We recently told you how to avoid Internet snoops, and that got me thinking about online privacy in general.
Sometimes it's easy to forget that before the Internet became ubiquitous, privacy was a normal, everyday thing. People just couldn't see your stuff whenever they felt like it.
Now, however, it's important to be aware of what you're doing online — and how much of your own personal information you may be allowing others to access.
Everyone knows (or should) to use complex passwords. But do you use your web browser's private browsing mode when checking your bank account or paying a credit card bill?
The rest of these tips should serve as a refresher and help you surf the internet safely.
1. When checking your bank account or paying a bill online use the incognito mode or private browsing.
Private browsing mode or incognito mode is a setting available on all modern browsers (Safari, Chrome, Internet Explorer, and Firefox) that prevents the browser from logging this information. That means that the information cannot be retrieved at a later time.
While private browsing isn't a surefire way to protect yourself from online predators, using it while visiting banking, credit card, and other sensitive sites is an added layer of security that makes sure your information will not be stored on your computer.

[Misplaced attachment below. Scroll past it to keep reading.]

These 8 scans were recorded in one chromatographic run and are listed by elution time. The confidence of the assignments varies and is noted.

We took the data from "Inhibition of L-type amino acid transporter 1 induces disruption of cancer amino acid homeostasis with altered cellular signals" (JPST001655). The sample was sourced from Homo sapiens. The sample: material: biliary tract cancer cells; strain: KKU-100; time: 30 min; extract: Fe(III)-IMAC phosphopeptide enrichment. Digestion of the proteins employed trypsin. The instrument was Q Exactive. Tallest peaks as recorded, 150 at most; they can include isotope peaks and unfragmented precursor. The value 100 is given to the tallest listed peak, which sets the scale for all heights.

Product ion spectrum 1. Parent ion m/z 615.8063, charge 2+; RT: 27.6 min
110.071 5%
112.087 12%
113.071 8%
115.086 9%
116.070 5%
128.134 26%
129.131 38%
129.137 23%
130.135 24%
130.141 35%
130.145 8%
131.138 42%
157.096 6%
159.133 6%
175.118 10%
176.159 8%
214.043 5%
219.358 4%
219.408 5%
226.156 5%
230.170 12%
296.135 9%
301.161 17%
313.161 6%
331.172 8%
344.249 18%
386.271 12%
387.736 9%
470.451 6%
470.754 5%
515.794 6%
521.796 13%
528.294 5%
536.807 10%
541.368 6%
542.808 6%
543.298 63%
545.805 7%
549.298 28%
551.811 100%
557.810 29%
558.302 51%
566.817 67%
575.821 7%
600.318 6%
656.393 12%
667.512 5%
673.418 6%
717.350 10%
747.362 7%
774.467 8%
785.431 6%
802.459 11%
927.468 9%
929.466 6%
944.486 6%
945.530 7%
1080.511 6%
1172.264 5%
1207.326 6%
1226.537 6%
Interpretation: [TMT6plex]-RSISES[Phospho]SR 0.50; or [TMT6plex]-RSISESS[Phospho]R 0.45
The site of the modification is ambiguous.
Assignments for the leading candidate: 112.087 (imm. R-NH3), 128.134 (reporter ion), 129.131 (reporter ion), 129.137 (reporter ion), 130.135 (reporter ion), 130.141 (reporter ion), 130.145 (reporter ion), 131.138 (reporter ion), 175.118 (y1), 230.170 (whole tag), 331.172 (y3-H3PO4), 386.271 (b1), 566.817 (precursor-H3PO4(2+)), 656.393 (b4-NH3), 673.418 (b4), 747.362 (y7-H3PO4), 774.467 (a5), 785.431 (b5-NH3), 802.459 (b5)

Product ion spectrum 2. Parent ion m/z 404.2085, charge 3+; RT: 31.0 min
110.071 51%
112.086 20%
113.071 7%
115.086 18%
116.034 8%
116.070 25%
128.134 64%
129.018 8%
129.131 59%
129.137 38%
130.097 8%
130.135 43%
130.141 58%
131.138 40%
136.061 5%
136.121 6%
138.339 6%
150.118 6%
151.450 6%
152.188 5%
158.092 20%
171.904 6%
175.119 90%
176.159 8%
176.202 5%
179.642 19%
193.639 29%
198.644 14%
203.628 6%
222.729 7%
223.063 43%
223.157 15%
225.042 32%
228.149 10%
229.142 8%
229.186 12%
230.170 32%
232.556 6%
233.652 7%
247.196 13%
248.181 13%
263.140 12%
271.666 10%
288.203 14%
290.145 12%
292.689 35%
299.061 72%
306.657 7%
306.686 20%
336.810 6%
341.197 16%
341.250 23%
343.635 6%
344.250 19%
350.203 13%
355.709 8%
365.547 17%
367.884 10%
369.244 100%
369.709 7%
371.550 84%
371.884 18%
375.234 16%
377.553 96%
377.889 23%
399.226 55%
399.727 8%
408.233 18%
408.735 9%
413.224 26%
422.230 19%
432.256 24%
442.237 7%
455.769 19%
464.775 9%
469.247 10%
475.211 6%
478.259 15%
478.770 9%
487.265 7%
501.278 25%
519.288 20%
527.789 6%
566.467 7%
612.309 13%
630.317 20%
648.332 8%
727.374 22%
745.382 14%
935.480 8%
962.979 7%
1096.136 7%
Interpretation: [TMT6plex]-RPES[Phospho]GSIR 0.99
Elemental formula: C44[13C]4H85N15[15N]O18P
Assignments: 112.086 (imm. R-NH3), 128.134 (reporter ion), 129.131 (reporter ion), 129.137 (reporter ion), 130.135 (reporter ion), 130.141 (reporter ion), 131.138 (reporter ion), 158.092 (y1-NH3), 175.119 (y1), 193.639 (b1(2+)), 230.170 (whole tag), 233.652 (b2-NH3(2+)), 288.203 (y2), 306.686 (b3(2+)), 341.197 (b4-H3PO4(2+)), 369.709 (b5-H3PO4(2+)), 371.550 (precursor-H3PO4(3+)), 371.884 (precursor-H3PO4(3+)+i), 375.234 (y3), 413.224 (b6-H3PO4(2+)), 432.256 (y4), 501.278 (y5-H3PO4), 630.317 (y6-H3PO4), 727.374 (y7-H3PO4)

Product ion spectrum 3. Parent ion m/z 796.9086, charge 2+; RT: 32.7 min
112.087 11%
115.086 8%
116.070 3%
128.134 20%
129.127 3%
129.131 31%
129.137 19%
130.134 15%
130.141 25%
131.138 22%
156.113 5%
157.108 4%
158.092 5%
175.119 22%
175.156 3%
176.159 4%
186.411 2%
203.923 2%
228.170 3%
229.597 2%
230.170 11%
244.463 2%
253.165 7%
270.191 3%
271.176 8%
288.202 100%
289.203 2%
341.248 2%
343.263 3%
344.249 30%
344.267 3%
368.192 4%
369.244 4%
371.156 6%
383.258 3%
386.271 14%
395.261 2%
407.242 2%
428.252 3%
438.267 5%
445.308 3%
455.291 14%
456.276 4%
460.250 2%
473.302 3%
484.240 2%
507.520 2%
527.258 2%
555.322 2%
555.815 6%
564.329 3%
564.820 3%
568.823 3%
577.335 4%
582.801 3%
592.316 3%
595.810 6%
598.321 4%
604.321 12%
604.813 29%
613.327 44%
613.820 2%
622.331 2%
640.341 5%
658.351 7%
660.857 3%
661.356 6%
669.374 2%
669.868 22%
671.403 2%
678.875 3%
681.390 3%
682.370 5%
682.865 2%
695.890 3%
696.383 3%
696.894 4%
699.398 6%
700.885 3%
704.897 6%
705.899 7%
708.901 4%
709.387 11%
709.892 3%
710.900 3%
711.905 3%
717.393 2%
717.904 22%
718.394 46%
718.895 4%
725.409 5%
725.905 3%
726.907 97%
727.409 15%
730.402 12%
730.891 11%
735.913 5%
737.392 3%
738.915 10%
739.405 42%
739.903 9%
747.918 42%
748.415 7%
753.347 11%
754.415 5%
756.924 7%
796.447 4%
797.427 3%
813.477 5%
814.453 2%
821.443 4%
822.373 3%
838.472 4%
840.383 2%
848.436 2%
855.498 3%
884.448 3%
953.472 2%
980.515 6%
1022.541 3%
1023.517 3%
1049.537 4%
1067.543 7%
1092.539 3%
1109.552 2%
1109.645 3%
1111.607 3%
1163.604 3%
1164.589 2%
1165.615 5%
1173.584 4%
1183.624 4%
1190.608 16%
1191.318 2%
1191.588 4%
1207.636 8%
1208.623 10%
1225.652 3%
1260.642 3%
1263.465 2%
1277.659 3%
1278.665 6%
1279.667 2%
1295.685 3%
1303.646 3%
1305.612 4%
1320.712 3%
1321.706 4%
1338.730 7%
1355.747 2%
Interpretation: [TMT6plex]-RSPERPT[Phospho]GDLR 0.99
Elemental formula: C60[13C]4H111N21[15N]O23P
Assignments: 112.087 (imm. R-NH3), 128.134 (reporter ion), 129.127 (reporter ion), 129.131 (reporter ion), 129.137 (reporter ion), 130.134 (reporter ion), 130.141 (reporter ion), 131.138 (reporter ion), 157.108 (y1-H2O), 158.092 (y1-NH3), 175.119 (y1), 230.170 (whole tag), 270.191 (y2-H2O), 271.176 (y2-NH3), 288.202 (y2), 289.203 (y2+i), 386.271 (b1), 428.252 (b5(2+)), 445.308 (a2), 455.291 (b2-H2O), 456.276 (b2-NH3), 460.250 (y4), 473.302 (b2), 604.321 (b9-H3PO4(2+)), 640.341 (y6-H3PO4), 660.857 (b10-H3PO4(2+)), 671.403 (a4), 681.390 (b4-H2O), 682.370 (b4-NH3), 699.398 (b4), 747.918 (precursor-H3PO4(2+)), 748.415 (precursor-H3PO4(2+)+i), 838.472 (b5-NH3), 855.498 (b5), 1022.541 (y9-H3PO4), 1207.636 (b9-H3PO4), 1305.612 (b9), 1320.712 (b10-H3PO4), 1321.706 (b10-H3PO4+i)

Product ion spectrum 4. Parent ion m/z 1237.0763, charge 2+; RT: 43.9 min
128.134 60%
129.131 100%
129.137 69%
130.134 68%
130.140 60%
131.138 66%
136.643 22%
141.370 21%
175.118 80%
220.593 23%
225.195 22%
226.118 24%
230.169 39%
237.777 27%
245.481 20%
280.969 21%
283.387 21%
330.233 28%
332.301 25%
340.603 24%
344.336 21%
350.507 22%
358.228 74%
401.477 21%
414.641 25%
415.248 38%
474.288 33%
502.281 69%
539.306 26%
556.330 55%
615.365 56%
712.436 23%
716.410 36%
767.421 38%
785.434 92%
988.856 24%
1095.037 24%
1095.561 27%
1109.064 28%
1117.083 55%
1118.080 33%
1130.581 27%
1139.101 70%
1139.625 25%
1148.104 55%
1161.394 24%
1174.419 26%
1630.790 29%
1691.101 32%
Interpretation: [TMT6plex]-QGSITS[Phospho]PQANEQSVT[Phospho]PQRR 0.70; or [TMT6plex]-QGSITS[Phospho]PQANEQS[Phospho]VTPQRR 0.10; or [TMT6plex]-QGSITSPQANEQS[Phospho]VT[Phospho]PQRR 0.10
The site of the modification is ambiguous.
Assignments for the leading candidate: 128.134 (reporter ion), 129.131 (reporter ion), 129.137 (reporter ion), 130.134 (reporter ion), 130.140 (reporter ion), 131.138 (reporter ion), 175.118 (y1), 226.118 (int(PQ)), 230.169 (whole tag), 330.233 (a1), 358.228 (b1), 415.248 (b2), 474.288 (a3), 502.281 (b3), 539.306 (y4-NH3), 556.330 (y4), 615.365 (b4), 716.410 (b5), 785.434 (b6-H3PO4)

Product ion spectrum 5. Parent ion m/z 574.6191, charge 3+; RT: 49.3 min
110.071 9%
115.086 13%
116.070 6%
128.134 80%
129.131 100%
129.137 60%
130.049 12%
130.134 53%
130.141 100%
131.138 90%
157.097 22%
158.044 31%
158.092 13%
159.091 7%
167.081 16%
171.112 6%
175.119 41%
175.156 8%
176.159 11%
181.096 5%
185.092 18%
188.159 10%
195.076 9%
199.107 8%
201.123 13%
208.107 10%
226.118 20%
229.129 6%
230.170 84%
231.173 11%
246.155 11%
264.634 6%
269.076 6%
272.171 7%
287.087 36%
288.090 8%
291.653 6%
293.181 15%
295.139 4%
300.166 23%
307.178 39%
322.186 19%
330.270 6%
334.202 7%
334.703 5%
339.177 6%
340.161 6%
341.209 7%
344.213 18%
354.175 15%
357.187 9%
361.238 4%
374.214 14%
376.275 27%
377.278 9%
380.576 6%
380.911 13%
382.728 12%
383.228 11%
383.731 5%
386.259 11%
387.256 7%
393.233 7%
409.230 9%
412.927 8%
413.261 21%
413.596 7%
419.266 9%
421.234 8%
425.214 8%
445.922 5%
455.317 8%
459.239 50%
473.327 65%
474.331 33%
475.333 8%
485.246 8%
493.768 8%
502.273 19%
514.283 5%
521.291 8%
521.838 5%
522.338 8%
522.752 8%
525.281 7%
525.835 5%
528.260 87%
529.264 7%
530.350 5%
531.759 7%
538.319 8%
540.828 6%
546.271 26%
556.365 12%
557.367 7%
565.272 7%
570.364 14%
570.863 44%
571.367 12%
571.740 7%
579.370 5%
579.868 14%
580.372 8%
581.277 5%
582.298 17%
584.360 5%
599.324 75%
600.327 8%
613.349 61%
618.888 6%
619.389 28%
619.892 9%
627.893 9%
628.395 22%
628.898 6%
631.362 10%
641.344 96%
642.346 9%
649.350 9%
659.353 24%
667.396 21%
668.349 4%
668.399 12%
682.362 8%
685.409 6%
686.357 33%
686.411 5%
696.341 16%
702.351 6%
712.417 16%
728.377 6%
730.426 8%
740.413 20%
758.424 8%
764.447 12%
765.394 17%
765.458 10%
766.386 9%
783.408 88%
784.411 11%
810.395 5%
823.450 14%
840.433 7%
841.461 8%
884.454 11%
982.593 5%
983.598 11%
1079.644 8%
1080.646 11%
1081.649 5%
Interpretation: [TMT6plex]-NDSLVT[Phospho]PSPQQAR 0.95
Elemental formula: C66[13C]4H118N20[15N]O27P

2. Put a passcode on your computer and smartphone. If your devices fall into the wrong hands it'll be one step harder to access your information.
3. Put a Google alert on your name.
Putting a Google alert on your name will make sure that you always know what's being said about you online.
Its simple to set up. Start by heading to google.com/alerts. Type in your name, and other variations of your name too. Make sure to put quotations around your name so that the search engine can look specifically for you.
4. Get in the habit of signing out of Facebook, Gmail, Twitter, and other social networks when you're done using them. Even if you leave Facebook and surf to another web site, anyone else can re-enter your account if they use the same web browser after you.
5. You should also check your Facebook and other social network security settings at least once a month, too. Social media sites change their privacy rules regularly.
6. If you use Gmail, sign up for 2-step authentication.
Gmail's 2-step authentication is an added layer of protection for your email. Whenever you log into your email you'll also need a special code that is sent to your phone via text message. This means that if someone gets your password, they still won't be able to log into your email unless they have your cell phone too.
To enable 2-step authentication, head to your Google Account settings and choose security.
7. Use complex passwords, not "password" or "1234." Also, consider using a password service like 1Password or LastPass.
8. Clear your browser history and cache at least once a month. This prevents other people who use the same machine as you from seeing where you've been on the net.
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